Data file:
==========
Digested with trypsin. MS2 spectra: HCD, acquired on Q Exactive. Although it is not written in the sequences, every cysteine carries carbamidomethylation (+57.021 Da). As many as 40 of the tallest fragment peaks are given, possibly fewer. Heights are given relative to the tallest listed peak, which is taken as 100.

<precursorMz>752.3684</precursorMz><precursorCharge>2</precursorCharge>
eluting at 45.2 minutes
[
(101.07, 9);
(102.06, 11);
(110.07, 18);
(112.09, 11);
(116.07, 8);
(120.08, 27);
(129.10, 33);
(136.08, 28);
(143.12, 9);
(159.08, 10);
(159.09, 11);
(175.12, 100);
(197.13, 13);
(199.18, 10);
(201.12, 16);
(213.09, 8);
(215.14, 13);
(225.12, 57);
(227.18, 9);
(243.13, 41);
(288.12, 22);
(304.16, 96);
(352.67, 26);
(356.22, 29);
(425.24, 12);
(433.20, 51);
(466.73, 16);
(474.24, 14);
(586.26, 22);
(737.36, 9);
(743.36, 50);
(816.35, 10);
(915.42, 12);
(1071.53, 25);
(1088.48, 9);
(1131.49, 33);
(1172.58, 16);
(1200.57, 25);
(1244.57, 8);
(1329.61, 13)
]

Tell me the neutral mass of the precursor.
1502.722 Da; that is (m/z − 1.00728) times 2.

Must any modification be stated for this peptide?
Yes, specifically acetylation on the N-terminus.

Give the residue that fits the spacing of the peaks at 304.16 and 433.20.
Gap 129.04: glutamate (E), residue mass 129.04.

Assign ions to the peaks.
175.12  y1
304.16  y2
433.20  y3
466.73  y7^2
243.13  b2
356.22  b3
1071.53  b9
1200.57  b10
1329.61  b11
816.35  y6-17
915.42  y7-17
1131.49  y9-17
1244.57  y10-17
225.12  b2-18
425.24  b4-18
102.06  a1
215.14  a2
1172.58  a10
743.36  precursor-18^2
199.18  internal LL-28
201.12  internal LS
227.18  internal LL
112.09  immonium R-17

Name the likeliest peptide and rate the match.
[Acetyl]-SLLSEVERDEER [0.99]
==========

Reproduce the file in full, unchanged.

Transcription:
Digested with trypsin. MS2 spectra: HCD, acquired on Q Exactive. Although it is not written in the sequences, every cysteine carries carbamidomethylation (+57.021 Da). As many as 40 of the tallest fragment peaks are given, possibly fewer. Heights are given relative to the tallest listed peak, which is taken as 100.

<precursorMz>752.3684</precursorMz><precursorCharge>2</precursorCharge>
eluting at 45.2 minutes
[
(101.07, 9);
(102.06, 11);
(110.07, 18);
(112.09, 11);
(116.07, 8);
(120.08, 27);
(129.10, 33);
(136.08, 28);
(143.12, 9);
(159.08, 10);
(159.09, 11);
(175.12, 100);
(197.13, 13);
(199.18, 10);
(201.12, 16);
(213.09, 8);
(215.14, 13);
(225.12, 57);
(227.18, 9);
(243.13, 41);
(288.12, 22);
(304.16, 96);
(352.67, 26);
(356.22, 29);
(425.24, 12);
(433.20, 51);
(466.73, 16);
(474.24, 14);
(586.26, 22);
(737.36, 9);
(743.36, 50);
(816.35, 10);
(915.42, 12);
(1071.53, 25);
(1088.48, 9);
(1131.49, 33);
(1172.58, 16);
(1200.57, 25);
(1244.57, 8);
(1329.61, 13)
]

Tell me the neutral mass of the precursor.
1502.722 Da; that is (m/z − 1.00728) times 2.

Must any modification be stated for this peptide?
Yes, specifically acetylation on the N-terminus.

Give the residue that fits the spacing of the peaks at 304.16 and 433.20.
Gap 129.04: glutamate (E), residue mass 129.04.

Assign ions to the peaks.
175.12  y1
304.16  y2
433.20  y3
466.73  y7^2
243.13  b2
356.22  b3
1071.53  b9
1200.57  b10
1329.61  b11
816.35  y6-17
915.42  y7-17
1131.49  y9-17
1244.57  y10-17
225.12  b2-18
425.24  b4-18
102.06  a1
215.14  a2
1172.58  a10
743.36  precursor-18^2
199.18  internal LL-28
201.12  internal LS
227.18  internal LL
112.09  immonium R-17

Name the likeliest peptide and rate the match.
[Acetyl]-SLLSEVERDEER [0.99]